FoxtrotGPS - I use this with my external USB GPS when I run or want to track my trip on my laptop.

Sublime Text - $75.00 text editor. Has great support for Python. The site sells a packege

sudo apt install minicom - Serial terminal emulator for use with USB to Serial adapters. It runs in the Linux terminal so it's very convenient.

sudo apt install smem - memory display tool

sudo apt-get install xsltproc - xml to html converter

sudo apt install traceroute - This is a legacy tool but I still like it.

sudo apt install gcc python-dev python-pip - Python installer and c compiler

sudo apt-get install xclip - copies files to the clipboard Ex. xclip -sel clip < ~/.ssh/

Hex editor -

Solaar - sudo apt install solaar - A tool for Logitech unify receivers.

sudo apt install snmp - Allows you to run all the snmpget, snmpwalk, etc. tools

sudo apt install linssid - A tool similar to inSSIDer

sudo apt install aircrack-ng - Put wireless card into monitor mode.

sudo apt install apt-show-versions - Google Drive sync tool.

Progress - Linux tool to show progress for cp, mv, dd, ... (formerly known as cv)

sudo apt install apt-file - a software package that indexes the contents of packages in your available repositories and allows you to search for a particular file among all available packages.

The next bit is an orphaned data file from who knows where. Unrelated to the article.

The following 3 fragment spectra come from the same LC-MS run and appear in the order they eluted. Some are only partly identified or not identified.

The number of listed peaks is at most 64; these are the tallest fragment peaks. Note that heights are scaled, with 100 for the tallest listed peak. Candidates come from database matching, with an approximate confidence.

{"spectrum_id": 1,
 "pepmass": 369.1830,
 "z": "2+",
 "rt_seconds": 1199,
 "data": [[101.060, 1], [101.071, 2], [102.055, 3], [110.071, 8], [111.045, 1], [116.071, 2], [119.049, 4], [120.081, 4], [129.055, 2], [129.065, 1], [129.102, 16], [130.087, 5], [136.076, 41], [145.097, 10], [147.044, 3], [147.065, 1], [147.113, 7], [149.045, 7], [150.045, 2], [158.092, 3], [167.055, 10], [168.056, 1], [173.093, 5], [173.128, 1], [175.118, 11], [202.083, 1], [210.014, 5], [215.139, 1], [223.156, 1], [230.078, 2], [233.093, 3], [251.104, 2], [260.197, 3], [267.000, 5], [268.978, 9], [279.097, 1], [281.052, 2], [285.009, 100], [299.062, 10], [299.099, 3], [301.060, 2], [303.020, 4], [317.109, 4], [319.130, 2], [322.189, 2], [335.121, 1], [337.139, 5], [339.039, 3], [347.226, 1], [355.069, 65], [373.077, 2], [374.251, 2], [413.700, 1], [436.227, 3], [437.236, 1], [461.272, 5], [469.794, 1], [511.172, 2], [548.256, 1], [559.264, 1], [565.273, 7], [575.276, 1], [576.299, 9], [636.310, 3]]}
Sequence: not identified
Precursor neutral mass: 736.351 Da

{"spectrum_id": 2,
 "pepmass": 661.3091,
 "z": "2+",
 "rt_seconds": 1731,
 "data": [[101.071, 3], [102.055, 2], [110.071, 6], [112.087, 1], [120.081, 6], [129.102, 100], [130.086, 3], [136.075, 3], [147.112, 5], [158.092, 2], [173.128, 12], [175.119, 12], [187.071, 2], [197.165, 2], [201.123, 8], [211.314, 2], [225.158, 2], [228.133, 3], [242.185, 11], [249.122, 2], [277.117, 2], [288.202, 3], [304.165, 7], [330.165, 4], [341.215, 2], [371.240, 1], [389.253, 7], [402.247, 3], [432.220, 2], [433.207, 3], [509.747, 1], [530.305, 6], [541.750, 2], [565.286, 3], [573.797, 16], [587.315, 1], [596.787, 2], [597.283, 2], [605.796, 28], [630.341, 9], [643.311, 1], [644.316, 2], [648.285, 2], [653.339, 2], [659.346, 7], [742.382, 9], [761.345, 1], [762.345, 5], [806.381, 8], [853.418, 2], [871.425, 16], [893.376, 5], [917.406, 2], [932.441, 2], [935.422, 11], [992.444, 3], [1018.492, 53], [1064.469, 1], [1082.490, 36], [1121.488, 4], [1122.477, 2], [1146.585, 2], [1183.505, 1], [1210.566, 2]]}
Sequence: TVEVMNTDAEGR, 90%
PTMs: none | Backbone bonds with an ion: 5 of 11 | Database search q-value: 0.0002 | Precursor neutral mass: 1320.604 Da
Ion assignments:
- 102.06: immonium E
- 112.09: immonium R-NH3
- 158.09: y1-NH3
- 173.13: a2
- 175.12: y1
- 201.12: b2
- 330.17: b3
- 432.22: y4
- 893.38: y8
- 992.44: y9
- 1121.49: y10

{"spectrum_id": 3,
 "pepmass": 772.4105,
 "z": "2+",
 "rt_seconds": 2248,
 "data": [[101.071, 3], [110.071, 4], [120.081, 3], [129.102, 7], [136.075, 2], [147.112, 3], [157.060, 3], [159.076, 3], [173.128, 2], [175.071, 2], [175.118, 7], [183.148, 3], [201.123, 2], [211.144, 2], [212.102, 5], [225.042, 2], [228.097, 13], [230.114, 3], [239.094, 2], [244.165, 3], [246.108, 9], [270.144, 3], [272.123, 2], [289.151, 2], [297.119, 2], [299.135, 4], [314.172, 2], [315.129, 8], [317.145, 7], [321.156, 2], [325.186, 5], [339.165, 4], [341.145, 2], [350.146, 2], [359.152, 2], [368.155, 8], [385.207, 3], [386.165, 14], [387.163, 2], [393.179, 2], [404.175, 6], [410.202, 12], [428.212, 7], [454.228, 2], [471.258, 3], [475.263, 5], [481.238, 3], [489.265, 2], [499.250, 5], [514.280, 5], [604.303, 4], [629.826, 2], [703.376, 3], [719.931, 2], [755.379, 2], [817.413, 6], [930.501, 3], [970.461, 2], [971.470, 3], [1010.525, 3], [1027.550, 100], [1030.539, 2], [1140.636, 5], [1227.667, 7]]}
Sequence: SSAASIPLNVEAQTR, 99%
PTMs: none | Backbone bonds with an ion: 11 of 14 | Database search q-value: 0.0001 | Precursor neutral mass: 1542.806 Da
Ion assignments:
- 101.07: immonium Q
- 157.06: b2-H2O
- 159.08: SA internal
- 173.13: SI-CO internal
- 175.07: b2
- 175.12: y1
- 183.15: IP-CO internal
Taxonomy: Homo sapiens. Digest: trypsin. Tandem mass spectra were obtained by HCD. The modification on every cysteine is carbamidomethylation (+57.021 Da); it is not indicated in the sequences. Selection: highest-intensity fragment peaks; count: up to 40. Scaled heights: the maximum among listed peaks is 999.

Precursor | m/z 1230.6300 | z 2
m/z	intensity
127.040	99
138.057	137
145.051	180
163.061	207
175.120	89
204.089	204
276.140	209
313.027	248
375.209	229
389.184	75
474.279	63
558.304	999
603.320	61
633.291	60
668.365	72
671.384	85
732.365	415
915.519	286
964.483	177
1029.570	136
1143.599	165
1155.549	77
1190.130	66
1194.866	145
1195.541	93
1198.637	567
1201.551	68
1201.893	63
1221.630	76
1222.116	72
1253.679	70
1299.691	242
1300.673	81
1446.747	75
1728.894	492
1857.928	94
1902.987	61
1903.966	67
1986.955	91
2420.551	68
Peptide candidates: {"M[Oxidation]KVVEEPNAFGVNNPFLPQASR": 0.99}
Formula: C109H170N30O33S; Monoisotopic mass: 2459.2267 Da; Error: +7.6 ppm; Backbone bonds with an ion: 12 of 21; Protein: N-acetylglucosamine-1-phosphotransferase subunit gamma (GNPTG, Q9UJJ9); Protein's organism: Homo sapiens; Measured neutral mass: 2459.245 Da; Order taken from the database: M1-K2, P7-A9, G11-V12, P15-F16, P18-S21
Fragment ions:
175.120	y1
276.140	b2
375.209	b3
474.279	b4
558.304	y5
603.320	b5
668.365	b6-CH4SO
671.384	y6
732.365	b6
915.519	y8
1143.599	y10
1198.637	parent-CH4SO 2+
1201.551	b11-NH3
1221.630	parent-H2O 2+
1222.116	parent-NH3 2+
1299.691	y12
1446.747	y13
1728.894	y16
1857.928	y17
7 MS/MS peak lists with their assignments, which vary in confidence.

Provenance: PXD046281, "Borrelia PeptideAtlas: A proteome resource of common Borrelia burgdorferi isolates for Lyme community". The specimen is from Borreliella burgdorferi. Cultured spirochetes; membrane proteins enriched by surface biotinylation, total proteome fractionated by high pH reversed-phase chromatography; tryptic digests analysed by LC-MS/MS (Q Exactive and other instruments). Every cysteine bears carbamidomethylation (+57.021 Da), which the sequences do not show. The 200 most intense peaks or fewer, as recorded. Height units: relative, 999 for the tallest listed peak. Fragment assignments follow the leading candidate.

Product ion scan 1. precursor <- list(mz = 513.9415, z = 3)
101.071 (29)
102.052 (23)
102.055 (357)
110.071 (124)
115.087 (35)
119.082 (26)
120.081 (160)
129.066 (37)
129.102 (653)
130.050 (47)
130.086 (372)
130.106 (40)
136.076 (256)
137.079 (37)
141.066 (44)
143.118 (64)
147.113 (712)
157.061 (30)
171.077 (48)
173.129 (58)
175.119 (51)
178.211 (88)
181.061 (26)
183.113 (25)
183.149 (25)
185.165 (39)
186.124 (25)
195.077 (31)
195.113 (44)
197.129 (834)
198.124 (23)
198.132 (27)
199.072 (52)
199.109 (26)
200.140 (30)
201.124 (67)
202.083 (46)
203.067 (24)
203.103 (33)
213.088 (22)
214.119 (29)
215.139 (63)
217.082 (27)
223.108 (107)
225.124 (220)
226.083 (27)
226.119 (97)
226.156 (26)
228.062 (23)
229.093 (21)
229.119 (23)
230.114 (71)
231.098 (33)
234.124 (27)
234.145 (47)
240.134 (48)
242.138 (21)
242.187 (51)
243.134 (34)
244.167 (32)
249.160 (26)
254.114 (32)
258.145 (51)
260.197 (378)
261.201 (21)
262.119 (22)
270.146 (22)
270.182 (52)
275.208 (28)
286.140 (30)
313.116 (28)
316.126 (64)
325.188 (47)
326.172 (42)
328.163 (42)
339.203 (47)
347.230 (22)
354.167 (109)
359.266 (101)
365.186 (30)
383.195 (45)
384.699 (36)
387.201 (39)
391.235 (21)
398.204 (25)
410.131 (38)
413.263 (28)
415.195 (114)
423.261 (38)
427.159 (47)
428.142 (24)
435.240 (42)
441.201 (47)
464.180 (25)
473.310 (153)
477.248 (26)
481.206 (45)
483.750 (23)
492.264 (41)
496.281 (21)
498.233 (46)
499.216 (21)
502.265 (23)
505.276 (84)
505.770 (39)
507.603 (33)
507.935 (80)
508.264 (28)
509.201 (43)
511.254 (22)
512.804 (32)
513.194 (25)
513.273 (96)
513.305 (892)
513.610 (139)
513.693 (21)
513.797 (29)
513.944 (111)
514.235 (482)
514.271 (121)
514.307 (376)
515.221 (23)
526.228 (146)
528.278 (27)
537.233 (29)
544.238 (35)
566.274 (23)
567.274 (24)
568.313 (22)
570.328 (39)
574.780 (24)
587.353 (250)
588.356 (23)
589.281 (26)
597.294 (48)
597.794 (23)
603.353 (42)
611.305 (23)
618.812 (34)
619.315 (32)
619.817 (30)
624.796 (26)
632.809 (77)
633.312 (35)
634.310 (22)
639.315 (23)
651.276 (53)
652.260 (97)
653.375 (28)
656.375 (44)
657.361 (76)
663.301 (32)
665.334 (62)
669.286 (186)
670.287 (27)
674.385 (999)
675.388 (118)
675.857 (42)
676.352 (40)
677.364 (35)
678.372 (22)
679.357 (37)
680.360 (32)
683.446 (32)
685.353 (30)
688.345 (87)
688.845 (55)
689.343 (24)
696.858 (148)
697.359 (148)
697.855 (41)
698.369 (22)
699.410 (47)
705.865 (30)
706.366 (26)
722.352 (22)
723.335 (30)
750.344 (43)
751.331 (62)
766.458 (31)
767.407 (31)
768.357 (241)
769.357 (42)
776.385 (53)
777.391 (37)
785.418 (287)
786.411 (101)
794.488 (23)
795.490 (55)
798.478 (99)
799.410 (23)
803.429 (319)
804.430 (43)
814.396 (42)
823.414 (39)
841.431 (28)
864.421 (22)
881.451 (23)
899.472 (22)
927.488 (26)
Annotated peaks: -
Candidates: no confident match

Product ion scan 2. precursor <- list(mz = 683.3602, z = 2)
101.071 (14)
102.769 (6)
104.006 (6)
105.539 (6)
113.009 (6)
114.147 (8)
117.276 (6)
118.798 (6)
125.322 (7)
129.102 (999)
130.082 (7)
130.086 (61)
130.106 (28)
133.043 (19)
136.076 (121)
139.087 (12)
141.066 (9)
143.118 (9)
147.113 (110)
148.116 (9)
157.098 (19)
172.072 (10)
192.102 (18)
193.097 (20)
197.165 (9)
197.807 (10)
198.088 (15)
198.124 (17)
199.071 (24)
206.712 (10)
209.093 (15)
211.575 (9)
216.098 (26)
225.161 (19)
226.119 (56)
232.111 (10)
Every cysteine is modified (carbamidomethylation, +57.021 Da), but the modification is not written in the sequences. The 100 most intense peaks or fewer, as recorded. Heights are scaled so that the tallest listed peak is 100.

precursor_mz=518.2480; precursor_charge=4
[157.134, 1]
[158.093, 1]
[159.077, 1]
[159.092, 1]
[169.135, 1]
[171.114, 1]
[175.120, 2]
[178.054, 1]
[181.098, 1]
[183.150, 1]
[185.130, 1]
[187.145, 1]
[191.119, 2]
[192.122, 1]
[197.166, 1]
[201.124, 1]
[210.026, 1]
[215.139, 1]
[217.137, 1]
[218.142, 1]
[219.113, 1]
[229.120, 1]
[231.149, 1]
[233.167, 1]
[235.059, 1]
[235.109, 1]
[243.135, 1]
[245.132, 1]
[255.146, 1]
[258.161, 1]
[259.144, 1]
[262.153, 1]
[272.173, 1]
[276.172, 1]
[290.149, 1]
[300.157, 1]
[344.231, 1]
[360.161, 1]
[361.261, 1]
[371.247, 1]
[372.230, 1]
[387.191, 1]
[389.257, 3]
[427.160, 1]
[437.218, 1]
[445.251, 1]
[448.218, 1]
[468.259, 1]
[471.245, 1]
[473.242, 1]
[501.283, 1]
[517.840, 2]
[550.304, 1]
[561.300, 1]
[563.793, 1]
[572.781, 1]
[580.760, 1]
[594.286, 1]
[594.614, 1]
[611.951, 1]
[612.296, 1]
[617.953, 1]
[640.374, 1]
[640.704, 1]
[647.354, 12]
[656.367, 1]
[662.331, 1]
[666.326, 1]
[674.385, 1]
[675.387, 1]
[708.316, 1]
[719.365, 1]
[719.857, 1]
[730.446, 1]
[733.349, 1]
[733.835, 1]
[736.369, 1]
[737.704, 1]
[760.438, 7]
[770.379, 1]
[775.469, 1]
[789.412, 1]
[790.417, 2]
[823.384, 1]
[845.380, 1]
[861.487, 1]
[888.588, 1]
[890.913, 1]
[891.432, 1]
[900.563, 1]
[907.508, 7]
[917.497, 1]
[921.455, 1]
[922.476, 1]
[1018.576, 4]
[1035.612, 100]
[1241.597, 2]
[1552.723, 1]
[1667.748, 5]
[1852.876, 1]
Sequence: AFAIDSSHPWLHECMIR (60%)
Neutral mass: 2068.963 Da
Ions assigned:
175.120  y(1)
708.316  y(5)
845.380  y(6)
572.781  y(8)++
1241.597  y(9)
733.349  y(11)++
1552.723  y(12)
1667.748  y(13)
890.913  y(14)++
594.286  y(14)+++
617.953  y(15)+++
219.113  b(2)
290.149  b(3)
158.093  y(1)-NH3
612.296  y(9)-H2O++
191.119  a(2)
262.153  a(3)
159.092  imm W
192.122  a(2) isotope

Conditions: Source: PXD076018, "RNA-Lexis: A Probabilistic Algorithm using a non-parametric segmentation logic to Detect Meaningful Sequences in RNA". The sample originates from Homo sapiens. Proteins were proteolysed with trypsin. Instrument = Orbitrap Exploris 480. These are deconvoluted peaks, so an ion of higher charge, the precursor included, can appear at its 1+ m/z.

sudo apt install cryptsetup - manage plain dm-crypt and LUKS encrypted volumes

sudo apt install procinfo - lsdev is installed with this.

sudo apt-get install network-manager-vpnc-gnome (Cisco VPN)

sudo apt install htop - an ncurses replacement for top. Has sorting capability.

sudo apt-get install joe - a super fast cli text editor. It can open and work with huge files. I use it for my password cracking dictionary files.

 IP Address calculator - Simple terminal program. Works great!
sudo apt install sipcalc

-[ipv4 :] - 0

Host address -
Host address (decimal) - 170053632
Host address (hex) - A22D000
Network address -
Network mask -
Network mask (bits) - 20
Network mask (hex) - FFFFF000
Broadcast address -
Cisco wildcard -
Addresses in network - 4096
Network range - -
Usable range - -

Tool to locate files in the file system.
sudo apt install mlocate

run sudo updatedb after installing locate. It sets up the database and indexes all package files.

Moreutils - A small package with several useful utilities. See this page for more.
sudo apt install moreutils

INXI is a great system information tool
sudo apt install inxi - inxi is a full featured CLI system information tool.
inxi -F -x -c13 -- all output with extra data
inxi -F -xx -c13 -- all output with extra, extra data
inxi -B -- Battery info
inxi -c13 -- use black output
inxi -C -- CPU information
inxi -D -- hard drive info
inxi -f -- all cpu flags
inxi -G -- graphics card info
inxi -i -- network interface info
inxi -I -- processes, uptime, memory, inxi version,
sudo inxi -m -c13 - list memory

LLDP client for Linux.
sudo apt-get install lldpd
sudo service lldpd restart